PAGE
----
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His Master's Voice

When the star is dead, incapacitated, or just plain incomprehensible, it's time to send for Rich Little. Tom Soter talks to the king of the Hollywood mimics and picks out the edited highlights from 40 glorious years of looping stars ...



"ANY GREAT ACTOR WHO loses his voice, it's a great honor to do them," says master- impressionist Rich Little, the man who, on various occasions, has taken over voice-looping duties for, among others, Liberace, Tony Curtis, David Niven, and Gene Kelly. Looping, of course, is nothing new in Hollywood, traditionally available for directors who missed that mumble or lost out to the jumbo jet flying overhead first time around. Now, with the increasing demand for the director's cut version of major films – often years after the original print was released – there is the added problem of having to put words into mouths no longer with us. Enter, on all such occasions, Mr. Rich Little.

"I did Stacy Keach (TV's Mike Hammer) when he was in jail," recalls Little. "They tried his brother but he wasn't very good, so they hired me. It was tough because Keach just has a typical husky male voice. That one worried me a lot; I just listened to him before I did it and tried to get the same resonance. I really can't do him that well, but I don't think people know what he sounds like anyway, so It was kind of a hit and miss situation. I faked it."

In the case of David Niven in Curse of the Pink Panther, things were yet more delicate. Niven, suffering terribly with throat problems from cancer, had valiantly attempted to talk his way through the film, with results that were generally deemed to be far from satisfactory.

"When Niven arrived on the set," remembers Little, "they said, 'Oh my God, we can't even understand him. How do you tell him to go home? So they said, 'Well, we'll get him back in, and we'll go through each line in a little booth somewhere, where there's plenty of hot tea, and we'll get it.’ Well, they went back to the recording booth, and it was no better."

Little, who had done Niven as part of a comedy act on stage, was hired to sub, one of Hollywood's few well-kept secrets until after the actor's death. "It kind of ages you, and makes you sound like you're through in the business, you know," is Little's explanation for Niven wanting to keep the whole business so quiet. "David Niven just didn't want me to let that information out at the time, because he wanted to go on working, and if I kept dubbing for him, then maybe no one would ever know, you know? So I said to Blake [Edwards, the director], 'Well, tell David I'll come over to Spain and follow him around, and we'll go into stores and I'll order things for him. I'll just stand behind him. We'll go to a restaurant, and I'll be under the table, ordering as Niven."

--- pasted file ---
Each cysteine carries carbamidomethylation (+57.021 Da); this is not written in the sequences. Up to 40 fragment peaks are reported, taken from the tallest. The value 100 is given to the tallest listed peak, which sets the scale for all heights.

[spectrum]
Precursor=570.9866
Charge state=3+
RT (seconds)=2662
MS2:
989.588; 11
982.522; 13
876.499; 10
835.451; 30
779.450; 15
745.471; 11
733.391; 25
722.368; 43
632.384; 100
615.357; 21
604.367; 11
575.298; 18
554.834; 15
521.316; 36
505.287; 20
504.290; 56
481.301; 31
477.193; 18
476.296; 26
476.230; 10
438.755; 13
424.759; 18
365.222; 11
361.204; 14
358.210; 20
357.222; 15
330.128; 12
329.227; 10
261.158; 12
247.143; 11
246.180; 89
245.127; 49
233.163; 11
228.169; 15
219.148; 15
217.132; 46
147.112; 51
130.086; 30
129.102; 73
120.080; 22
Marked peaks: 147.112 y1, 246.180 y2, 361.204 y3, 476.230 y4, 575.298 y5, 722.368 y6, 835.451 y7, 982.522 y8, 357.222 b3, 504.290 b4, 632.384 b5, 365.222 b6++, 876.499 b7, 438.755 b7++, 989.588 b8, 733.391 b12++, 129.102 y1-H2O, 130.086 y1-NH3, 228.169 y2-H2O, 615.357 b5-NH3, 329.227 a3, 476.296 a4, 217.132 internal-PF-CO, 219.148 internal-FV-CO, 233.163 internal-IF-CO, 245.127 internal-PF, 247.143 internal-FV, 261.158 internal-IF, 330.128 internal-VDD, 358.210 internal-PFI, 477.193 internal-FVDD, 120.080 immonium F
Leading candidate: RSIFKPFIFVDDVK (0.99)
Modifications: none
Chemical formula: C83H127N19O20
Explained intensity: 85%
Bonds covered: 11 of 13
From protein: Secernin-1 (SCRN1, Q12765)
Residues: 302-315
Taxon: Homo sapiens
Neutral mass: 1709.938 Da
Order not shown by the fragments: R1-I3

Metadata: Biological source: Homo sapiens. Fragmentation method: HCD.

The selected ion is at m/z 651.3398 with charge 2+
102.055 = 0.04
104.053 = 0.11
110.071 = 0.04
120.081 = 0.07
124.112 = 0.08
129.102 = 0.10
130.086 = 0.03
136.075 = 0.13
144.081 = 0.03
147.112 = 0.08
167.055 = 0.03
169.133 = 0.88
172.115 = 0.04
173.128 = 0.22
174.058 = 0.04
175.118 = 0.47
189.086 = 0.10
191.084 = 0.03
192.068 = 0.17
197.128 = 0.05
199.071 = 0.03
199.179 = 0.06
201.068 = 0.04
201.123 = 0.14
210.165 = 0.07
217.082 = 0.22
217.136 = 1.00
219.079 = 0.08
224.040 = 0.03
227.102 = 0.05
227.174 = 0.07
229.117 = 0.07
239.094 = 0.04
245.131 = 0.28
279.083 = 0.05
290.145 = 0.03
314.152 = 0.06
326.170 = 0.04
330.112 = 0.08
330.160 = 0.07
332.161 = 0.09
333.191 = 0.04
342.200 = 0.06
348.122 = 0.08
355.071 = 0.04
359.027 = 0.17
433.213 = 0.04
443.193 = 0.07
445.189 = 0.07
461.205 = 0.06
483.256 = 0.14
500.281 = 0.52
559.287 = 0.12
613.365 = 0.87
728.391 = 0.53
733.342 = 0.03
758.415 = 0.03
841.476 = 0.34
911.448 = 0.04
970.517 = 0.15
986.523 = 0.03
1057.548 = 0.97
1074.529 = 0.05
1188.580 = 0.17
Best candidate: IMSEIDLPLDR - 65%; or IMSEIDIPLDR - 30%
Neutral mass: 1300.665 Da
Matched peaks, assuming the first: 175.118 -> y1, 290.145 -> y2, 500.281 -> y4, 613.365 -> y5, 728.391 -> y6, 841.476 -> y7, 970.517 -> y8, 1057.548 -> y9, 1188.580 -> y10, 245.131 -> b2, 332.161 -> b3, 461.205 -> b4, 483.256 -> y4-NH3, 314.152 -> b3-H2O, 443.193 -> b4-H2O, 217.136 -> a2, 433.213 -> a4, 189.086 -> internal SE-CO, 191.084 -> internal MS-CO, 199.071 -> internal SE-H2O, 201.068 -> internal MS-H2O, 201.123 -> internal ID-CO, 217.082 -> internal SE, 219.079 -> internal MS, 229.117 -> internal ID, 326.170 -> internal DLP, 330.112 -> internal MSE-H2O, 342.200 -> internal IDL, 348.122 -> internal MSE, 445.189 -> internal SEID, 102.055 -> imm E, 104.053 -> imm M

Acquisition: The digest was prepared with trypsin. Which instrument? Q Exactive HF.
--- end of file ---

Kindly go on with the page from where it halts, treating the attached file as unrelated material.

In addition to his work for Hollywood, Rich Little is also called in to dub TV programs, standing in for Gene Kelly when the actor was in the uncomfortable position of simultaneously hosting a TV Christmas special and suffering with a throat infection. And then, of course, there was Liberace.

"On one Jack Benny TV program, Liberace was supposed to be talking on a radio program that Benny was listening to," laughs Little. "They actually got Liberace to do it, but they didn't like the way he sounded. So they hired me. I guess I was able to sound more like Liberace than Liberace…”





LARRY PARKS in The Jolson Story (1949) Parks performed well enough in the thespian department, but when it came to singing, in stepped Al Jolson himself to dub over Larry's off-key crooning.



JAMES DEAN in Giant (1956) When it came to the looping of the Rock Hudson-Elizabeth Taylor-James Dean triple-header, there was a slight problem with the youthful Dean - he had, sadly, gone to meet his maker, courtesy of a high-speed pile up just after finishing the movie. In stepped bit-actor Nick Adams to re-dob Jimmy's many mumbles for the release.



URSULA ANDRESS in Dr. No (1962) Although Ursula Andress may have looked stunning in her bikini, the producers sadly felt she "sounded like a Dutch comic," and had her part dubbed by an actress who, if not possessing Andress' physical charms, could at least make herself understood.



CHRISTOPHER LEE in Sherlock Holmes and the Deadly Necklace (1962) This German-made addition to the Holmes legend has a curious history: Lee, in his first appearance as the detective, delivered his lines in English, was then dubbed into German and way then – for the American release – dubbed back into English by a deeply untalented voice-over "artiste." Not a success.